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'Notorious C.H.O.'

Tao of Cho

Friday, September 06, 2002

By Barry Paris, Post-Gazette Film Critic

"Gay marriage is the most important issue we are facing now. We need to recognize that a government that would deny a gay man the right to bridal registry is a fascist state."

'Notorious C.H.O.'

RATING: R for extreme profanity and sexual content

STARRING: Margaret Cho

DIRECTOR: Lorene Machado

WEB SITE: www.margaretcho.com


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Margaret Cho

Cho is so right, of course. And has her priorities so straight. I like her and her comedy a lot; I like Bill Neel and his comedy more. But more on the latter later.

First, Margaret and "Notorious C.H.O." -- the concert film of her hip, raunchy one-woman show, shot in Seattle toward the end of a 37-city tour last January. R-rated starter sample from an X-rated performance:

"There's been a lot of activity in and around my [rear end] lately. I just had my first colonic. It's very New Age to get colonics. You walk in, they're playing Enya. Nobody's really sure whether it's a medical procedure or entertainment. The lines are blurred ... Everyone's anus is a little bit different. They're like snowflakes, evidently."

It gets raunchier from there, the sex-based drollery of this 33-year-old Korean-American, born and raised in ever-so-permissive San Francisco. She says her first big break on ABC's "All-American Girl" was similar to the fulfillment of any Asian performer's greatest TV-based dream: "that maybe someday I could be an extra on 'M*A*S*H.' "

Cho's take on sexual foibles -- particularly minority sex foibles -- is razor sharp: "If straight men had periods, I guarantee you would never hear the end of it ... Every bachelor apartment would look like a murder scene. And if GAY men had a period -- well, whaddaya mean 'if'?"

Her voice shifts, as her relatively impassive facial features follow, for subtly minimalist impressions of straight white or gay black male, ethnic female or white mall-chick stereotypes needed for the jokes -- above all, and most hilarious, in imitation of her mother and their own unique Joy Bad Luck Club. (Her vacation to Israel: "They force Mommy! 'You no ride camel, you cannot go to buffet lunch!' ")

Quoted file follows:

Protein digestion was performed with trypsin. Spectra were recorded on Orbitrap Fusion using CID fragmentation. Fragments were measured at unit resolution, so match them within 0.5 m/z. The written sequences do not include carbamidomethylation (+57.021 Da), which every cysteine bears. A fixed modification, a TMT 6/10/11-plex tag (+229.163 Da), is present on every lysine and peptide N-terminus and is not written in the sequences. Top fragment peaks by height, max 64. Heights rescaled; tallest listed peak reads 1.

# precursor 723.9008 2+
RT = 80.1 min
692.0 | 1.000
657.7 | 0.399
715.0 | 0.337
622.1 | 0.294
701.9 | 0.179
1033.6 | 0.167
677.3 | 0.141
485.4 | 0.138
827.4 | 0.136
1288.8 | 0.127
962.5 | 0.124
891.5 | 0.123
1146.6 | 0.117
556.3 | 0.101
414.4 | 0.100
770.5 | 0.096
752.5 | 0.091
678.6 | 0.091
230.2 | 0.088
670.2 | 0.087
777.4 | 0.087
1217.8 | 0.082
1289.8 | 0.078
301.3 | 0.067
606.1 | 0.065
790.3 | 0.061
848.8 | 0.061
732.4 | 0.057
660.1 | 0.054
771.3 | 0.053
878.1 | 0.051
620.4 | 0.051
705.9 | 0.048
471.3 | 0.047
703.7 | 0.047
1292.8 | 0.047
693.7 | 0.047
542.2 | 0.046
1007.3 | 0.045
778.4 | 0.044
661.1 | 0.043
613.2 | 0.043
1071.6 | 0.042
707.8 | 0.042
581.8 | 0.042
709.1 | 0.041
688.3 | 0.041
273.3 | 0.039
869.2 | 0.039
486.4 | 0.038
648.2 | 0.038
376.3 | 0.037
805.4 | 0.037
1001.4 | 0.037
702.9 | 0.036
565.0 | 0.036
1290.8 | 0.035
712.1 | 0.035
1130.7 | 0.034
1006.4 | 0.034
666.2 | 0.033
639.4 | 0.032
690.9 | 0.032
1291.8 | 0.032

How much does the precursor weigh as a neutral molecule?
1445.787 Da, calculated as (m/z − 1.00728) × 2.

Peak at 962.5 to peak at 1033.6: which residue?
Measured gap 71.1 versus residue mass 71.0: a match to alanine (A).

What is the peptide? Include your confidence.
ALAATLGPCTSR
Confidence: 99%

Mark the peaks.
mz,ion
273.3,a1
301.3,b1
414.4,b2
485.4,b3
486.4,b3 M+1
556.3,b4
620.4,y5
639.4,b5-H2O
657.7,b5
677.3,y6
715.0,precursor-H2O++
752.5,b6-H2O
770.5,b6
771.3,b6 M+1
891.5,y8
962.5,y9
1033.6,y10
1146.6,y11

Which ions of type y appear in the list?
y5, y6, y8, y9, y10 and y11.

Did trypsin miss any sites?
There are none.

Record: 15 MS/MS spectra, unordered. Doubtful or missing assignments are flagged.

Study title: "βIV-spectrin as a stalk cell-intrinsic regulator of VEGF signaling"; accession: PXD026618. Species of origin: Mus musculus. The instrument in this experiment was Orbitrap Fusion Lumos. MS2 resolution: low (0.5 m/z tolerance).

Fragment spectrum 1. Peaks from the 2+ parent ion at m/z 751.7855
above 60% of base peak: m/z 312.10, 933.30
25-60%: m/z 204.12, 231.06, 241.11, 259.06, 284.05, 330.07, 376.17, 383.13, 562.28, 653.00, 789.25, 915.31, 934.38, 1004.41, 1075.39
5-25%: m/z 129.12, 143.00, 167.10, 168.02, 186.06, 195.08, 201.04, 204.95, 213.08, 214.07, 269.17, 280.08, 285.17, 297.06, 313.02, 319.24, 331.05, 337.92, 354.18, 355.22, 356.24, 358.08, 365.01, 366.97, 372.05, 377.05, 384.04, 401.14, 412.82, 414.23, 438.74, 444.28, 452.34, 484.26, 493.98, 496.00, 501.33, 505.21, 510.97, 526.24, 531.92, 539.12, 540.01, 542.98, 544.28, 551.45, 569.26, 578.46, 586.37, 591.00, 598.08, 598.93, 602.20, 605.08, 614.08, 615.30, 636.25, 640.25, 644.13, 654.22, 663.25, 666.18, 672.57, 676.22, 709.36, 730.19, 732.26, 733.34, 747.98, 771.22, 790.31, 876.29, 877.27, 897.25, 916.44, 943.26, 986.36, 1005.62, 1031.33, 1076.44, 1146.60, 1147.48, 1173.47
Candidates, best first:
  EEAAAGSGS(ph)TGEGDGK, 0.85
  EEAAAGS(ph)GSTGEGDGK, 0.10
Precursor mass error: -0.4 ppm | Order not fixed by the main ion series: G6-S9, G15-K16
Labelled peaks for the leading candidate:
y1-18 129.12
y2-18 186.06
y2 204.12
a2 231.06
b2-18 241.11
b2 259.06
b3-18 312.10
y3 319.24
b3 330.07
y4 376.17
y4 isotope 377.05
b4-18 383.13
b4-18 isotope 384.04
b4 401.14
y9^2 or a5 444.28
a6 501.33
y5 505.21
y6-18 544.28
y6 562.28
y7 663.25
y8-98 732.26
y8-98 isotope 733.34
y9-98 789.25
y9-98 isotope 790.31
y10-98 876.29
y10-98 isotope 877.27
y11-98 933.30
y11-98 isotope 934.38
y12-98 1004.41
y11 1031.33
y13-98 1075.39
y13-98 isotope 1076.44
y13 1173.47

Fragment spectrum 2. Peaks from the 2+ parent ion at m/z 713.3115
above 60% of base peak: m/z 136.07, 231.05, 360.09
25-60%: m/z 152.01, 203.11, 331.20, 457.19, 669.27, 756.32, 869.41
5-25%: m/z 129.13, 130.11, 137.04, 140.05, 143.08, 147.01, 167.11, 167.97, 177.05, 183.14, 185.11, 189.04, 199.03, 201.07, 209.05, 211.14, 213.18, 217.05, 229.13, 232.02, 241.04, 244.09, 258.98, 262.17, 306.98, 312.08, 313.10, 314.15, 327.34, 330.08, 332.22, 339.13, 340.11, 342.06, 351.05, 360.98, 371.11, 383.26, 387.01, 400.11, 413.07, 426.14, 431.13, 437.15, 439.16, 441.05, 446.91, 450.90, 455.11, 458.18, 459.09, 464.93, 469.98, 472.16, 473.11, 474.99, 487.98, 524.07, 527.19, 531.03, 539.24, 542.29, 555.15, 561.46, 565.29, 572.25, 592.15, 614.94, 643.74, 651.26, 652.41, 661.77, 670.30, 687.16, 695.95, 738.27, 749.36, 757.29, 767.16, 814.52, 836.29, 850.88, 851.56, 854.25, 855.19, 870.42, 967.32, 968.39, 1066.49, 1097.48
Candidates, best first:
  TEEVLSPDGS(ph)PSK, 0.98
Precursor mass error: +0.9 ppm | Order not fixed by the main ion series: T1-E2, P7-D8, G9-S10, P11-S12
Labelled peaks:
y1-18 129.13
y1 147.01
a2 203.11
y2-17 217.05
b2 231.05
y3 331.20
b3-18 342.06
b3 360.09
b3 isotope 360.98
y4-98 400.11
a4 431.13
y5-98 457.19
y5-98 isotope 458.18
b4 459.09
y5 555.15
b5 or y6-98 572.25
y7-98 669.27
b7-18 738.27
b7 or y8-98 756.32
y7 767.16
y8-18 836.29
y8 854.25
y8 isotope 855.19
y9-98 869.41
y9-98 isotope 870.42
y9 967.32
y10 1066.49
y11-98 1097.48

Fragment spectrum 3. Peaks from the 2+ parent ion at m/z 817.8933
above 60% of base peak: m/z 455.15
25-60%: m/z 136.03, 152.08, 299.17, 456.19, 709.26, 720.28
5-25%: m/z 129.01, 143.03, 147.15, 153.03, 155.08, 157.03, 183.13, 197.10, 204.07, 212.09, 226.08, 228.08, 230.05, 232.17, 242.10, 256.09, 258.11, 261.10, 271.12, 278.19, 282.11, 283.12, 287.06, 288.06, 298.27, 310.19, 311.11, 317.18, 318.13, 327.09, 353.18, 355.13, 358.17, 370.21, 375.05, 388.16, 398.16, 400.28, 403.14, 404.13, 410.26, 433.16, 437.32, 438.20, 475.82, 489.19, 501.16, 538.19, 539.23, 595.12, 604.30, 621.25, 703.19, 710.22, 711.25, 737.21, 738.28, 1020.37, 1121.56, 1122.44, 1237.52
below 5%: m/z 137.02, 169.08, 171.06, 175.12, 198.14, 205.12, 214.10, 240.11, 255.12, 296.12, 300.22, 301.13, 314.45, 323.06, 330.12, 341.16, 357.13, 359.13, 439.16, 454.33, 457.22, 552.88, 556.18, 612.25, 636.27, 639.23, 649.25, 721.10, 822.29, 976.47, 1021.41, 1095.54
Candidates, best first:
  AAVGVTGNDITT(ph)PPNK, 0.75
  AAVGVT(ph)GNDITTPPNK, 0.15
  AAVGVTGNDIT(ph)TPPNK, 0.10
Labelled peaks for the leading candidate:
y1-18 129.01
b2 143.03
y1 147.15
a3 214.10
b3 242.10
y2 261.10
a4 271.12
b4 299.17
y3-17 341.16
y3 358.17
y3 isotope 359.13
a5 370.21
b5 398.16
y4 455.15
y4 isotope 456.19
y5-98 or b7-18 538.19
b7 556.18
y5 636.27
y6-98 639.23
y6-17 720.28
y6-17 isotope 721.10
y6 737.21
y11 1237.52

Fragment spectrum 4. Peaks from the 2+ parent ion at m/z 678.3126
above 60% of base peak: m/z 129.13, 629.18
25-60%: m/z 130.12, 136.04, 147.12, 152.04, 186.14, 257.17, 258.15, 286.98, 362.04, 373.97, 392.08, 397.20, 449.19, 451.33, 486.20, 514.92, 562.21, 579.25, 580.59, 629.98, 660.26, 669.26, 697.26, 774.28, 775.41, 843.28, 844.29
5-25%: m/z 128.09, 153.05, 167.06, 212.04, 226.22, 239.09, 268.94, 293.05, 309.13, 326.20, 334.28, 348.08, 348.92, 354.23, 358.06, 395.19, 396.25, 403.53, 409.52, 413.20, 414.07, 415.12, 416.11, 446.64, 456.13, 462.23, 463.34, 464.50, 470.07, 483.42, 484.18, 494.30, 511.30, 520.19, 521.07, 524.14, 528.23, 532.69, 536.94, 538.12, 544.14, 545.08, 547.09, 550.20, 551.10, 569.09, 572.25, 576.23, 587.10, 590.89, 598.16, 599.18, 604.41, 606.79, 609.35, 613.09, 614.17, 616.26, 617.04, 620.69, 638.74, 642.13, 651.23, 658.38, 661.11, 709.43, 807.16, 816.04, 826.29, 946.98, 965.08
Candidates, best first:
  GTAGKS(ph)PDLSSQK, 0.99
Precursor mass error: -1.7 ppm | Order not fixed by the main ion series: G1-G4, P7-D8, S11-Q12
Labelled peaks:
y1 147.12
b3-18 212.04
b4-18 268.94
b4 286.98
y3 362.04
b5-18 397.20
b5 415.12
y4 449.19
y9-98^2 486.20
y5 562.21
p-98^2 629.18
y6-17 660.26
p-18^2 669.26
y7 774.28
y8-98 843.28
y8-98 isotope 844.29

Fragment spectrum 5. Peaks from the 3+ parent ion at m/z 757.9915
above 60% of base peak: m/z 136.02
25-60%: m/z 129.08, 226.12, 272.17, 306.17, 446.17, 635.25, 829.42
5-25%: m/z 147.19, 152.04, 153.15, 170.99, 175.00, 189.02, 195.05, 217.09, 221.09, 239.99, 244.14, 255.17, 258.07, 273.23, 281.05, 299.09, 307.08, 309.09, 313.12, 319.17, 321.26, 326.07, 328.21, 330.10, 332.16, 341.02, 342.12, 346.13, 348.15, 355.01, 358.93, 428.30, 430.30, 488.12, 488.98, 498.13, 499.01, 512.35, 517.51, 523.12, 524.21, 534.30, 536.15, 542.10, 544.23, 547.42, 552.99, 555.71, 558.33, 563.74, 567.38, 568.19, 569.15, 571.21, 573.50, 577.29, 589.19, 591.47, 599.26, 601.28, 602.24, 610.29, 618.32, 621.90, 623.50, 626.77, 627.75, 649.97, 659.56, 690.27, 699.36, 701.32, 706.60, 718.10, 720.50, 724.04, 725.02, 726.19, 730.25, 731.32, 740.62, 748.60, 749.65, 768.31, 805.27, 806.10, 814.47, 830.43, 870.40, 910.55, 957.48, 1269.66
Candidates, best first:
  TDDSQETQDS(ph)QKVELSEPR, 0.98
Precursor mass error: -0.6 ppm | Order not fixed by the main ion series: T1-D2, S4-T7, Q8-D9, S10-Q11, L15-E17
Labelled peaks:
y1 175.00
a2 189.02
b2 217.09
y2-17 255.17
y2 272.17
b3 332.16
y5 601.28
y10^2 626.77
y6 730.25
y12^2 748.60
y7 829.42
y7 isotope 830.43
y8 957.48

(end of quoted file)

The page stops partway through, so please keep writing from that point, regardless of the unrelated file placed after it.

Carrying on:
It's all done without a note or a break, carefully and fully memorized, not improvised, and delivered with deliberate, virtually perfect timing.

A little too perfect. In the almost perfunctory, token AIDS pitch, for example. And in the glib, homiletic bottom line:

"I urge you all today to love yourselves without reservation and to love each other without restraint -- unless you're into leather. Then by all means use restraints."

The Beatles told us this in 1967, and it was lovely until we found out that love ISN'T all you need. You also need protection from Mark Chapman and the NRA, or you get murdered -- with all your sweetness and light -- on your own doorstep. It's fine to endorse warm and fuzzy repressed-minority lifestyles -- "people of color, people of size"! -- but basically just preaching to the choir, unless you identify and take on the enemy.

The New York Times praises Cho for being a good comedian "without anger" -- and is wrong as usual. The lack of anger is why she's successful, not why she's good. If, as claimed, she truly aspires to be a "taboo-busting comedian in the spirit of Lenny Bruce," she'll have to see (and act on the fact) that, in the Bush-Cheney era as in Bruce's Eisenhower-Kennedy era, raunchy isn't brave. Political is brave.

Which brings us, finally, to 65-year-old Bill Neel of Butler. They hauled him away in handcuffs Monday from Dubya's gig on Neville Island, and confiscated his sign: "The Bushes must truly love the poor, they've made so many of us" -- a rather whimsical, hardly dangerous sentiment -- when he balked at being herded into a baseball field behind a fence. "The police told me I had to be in the designated free-speech area," he said. "That's a contradiction in terms."

The designated free-speech area! People with pro-Bush signs were allowed to stand along the streets anywhere, and for as long as they wished. It had nothing to do with presidential safety and everything to do with ensuring that media coverage contained no negative views or images for national broadcast.

Margaret Cho's "Notorious" is a good outrageous show and film. But she needs to make better use of her designated free-speech area to become a force and not just an Asian Roseanne Barr.

Barry Paris can be reached at 412-263-3859.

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